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    ABSTRACT: Steroidogenic factor 1 (SF-1, Ad4bp, NR5A1) is a nuclear receptor expressed mainly in the adrenals and gonads. It activates the transcription of genes in steroidogenesis, reproduction, and energy metabolism. In addition, it also regulates the growth and differentiation of adrenogonadal primodial cells. SF-1 resides in the nucleus and the centrosome. SF-1 moves dynamically in the nucleus, and SF-1 location and activity are dynamically regulated by post-translational modification. In the centrosome, SF-1 maintains genomic integrity by controlling centrosome homeostasis. SF-1 prevents centrosome amplification by restricting aberrant activation of centrosomal DNA-PK. Upon SF-1 removal, DNA-PK is activated and centrosomes are amplified. This leads to genomic instability and cell growth defects. These data indicate that SF-1 at both the nucleus and the centrosome contributes to cell growth control, but the mechanisms of SF-1 action in different locations are different.
    Full-text · Article · Dec 2012 · Molecular and Cellular Endocrinology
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    • "These findings are in agreement with predictions made in our previous study and show similarities to similar to that of ERα acetylation [8]. In contrast to the previous observation in which acetylation of NRs affects transcriptional activity, acetylation of SF-1 by p300 does not alter transactivation, but rather increases SF-1 DNA binding activity and enhances localization of SF-1 to p300 foci in response to cAMP-dependent signaling [19] "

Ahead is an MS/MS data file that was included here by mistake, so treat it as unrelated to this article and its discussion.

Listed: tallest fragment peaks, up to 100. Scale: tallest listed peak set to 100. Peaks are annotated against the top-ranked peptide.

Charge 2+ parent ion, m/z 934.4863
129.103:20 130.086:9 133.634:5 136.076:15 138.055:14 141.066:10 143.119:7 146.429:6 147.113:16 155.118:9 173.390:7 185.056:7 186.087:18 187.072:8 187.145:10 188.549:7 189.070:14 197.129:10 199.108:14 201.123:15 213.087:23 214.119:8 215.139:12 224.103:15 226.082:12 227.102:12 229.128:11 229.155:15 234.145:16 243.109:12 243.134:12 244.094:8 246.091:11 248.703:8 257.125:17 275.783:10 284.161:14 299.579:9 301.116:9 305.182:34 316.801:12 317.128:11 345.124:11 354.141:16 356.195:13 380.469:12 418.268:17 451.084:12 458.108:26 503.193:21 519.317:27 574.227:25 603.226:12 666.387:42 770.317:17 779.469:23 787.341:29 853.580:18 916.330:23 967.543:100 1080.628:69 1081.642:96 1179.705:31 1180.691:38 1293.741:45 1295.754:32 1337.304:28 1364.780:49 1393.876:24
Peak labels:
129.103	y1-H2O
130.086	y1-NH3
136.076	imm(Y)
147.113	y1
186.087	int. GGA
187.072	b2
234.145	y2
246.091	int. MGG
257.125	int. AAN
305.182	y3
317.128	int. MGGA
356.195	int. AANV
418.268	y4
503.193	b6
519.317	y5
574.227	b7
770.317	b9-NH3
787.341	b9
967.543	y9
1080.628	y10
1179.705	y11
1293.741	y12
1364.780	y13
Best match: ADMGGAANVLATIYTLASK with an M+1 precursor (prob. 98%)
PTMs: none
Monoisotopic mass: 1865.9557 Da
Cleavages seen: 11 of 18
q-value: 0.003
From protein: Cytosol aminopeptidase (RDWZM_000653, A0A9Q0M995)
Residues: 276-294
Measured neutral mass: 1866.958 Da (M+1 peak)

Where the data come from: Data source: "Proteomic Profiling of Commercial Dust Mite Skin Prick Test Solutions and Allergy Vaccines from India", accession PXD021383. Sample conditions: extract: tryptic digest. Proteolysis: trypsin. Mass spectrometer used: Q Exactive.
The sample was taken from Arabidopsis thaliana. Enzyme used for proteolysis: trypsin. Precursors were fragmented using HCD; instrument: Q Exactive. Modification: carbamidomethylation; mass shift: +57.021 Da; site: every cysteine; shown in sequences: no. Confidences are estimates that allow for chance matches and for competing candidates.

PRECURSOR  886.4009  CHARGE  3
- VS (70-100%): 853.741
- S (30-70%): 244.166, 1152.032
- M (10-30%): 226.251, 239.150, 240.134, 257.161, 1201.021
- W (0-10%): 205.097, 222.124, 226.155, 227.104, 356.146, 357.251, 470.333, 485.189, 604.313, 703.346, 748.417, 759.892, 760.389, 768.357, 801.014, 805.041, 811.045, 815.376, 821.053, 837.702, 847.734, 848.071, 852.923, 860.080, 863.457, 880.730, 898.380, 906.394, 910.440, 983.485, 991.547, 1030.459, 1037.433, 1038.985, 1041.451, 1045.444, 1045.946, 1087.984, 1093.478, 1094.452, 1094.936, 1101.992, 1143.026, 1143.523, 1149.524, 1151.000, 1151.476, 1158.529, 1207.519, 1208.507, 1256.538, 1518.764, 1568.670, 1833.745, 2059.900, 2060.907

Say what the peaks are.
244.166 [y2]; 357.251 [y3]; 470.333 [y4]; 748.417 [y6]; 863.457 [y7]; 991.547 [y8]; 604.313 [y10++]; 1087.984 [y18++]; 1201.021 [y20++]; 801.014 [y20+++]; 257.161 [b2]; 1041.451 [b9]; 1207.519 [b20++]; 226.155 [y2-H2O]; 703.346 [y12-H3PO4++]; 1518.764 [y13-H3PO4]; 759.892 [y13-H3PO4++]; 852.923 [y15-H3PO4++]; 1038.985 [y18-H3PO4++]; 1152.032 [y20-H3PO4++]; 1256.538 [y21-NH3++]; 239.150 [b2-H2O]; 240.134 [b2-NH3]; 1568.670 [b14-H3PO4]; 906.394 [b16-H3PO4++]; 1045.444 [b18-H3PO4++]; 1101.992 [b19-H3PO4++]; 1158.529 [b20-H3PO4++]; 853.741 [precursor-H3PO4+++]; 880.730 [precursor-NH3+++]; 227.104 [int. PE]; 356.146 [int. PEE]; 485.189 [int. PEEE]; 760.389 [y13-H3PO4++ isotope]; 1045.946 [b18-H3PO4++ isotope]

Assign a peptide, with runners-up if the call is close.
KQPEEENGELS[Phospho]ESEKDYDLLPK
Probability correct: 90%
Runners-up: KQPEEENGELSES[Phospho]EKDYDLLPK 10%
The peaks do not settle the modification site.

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    ABSTRACT: Acetylation is an essential post-translational modification featuring an acetyl group that is covalently conjugated to a protein substrate. Histone acetylation was first proposed nearly half a century ago by Dr. Vincent Allfrey. Subsequent studies have shown that the acetylated core histones are often associated with transcriptionally active chromatin. Acetylation at lysine residues of histone tails neutralizes the positive charge, which decreases their binding ability to DNA and increases the accessibility of transcription factors and coactivators to the chromatin template. In addition to histones, a number of non-histone substrates are acetylated. Acetylation of non-histone proteins governs biological processes, such as cellular proliferation and survival, transcriptional activity, and intracellular trafficking. We demonstrated that acetylation of transcription factors can regulate cellular growth. Furthermore, we showed that nuclear receptors (NRs) are acetylated at a phylogenetically conserved motif. Since our initial observations with the estrogen and androgen receptors, more than a dozen NRs have been shown to function as substrates for acetyltransferases with diverse functional consequences. This review focuses on the acetylation of NRs and the effect of acetylation on NR function. We discuss the potential role of acetylation in disease initiation and progression with an emphasis on tumorigenesis.